Defenders of agencies like the Securities and Exchange Commission or the Environmental Protection Agency often describe them as the only practical way to regulate today’s complex world. The Founding Fathers, they argue, could not have imagined the challenges that face a large and technologically advanced society, so Congress and the judiciary have wisely delegated their duties by giving new powers to experts in executive-branch agencies.
Mr. Hamburger doesn’t buy it. In his view, not only is such delegation unconstitutional, it’s nothing new. The founders, far from being naive about the need for expert guidance, limited executive powers precisely because of the abuses of 17th-century kings like James I. Read the rest of this entry »
Kurt Schlichter writes: That towering doofus James Comey crushed the spirits of millions of democracy-hating geebos when, trapped by his own prior testimony, he was forced to admit the truth on national television. And that truth, as those of us not caught up in the whirlpool of Menschian insanity and liberal wishcasting all know, is that the whole Russia thing is a wheelbarrow of fresh Schumer squeezed out by Hillary and her minions in order to create a narrative – any narrative – that would hide the bitter truth. We rejected her, and now we’re rejecting the Russia idiocy too.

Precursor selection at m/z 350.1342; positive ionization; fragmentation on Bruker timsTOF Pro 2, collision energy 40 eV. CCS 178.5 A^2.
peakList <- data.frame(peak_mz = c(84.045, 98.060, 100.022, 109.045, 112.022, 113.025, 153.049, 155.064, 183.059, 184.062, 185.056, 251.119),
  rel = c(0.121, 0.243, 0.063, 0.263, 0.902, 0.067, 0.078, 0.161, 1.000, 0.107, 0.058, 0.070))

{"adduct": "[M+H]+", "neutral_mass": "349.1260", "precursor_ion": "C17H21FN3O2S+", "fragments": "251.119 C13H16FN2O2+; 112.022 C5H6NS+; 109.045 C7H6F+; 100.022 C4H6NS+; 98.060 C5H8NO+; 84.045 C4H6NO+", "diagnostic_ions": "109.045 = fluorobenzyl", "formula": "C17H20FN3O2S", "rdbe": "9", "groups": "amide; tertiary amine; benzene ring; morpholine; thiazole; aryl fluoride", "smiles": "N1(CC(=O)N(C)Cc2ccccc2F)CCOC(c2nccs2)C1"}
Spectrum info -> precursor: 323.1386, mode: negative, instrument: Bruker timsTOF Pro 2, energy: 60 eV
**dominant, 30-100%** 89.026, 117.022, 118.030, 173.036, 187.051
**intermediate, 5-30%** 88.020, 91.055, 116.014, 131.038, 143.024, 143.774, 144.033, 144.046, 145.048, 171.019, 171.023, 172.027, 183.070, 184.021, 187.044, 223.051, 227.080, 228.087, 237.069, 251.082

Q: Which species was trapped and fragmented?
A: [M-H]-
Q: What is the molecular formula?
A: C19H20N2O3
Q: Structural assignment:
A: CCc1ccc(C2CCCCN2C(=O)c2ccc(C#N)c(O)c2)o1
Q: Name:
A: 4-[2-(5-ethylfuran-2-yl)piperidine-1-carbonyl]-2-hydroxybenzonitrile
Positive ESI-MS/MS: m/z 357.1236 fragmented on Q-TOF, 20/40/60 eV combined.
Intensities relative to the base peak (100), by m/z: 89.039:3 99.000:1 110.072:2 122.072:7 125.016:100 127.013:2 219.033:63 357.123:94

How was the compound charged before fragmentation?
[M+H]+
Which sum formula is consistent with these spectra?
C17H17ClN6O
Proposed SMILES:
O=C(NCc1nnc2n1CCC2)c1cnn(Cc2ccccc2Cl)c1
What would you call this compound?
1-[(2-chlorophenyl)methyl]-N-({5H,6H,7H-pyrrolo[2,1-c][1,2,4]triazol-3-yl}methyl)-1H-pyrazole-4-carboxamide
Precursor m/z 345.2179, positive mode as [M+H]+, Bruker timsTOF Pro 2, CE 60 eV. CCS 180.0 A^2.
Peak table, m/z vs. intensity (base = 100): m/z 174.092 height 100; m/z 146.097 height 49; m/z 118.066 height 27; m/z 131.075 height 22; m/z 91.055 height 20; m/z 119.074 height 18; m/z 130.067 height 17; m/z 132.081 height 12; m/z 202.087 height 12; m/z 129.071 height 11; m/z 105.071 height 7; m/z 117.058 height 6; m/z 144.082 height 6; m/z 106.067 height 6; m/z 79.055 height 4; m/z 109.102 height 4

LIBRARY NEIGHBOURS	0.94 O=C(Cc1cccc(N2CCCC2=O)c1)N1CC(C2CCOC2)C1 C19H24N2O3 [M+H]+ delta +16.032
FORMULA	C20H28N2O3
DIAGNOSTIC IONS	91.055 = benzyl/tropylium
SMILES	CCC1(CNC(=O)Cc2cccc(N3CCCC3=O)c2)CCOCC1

Poor Comey, having to contort his grossly-elongated body into something like a pose of victimhood in front of the unforgiving glare of the TV lights. And all the time watched by eager, credulous resisters, taking their day off from their usual routine of sponging and posing, and gathering at mid-day to view the proceedings from lame urban bars with dorky names like “The Peculiar Muskrat & Sons,” while clutching cucumber-infused IPAs and sipping twee mixed drinks specially-formulated so that their femboy imbibers don’t start crying because they taste actual alcohol.
Where were the TREASON BOMBSHELLS OF TREASON!!!!!!!!!!! they were promised? Probably somewhere near the jobs they were promised they’d get with their degrees in Intersectional Feminist Marketing or Gender Neutral Namibian Poetry that they took out $250,000 in loans to pay for.
Comey’s opinion of his own rectitude is formidable – he’s the only honest guy there is, you know – and he loves to be seen furrowing his brow under the crushing weight of his own goodness in a way Ben Sasse no doubt envies during those moments when Senator Sanctimony isn’t busy grinning like a moron at liberal media jerks’ racial epithets. However, similarly exaggerated is Comey’s opinion of himself as a cunning bureaucratic player. He thinks he’s the King of the DC Power Gamers; instead, he’s more like that feckless Games of Thrones prince who ends up losing his Harry Reid. Read the rest of this entry »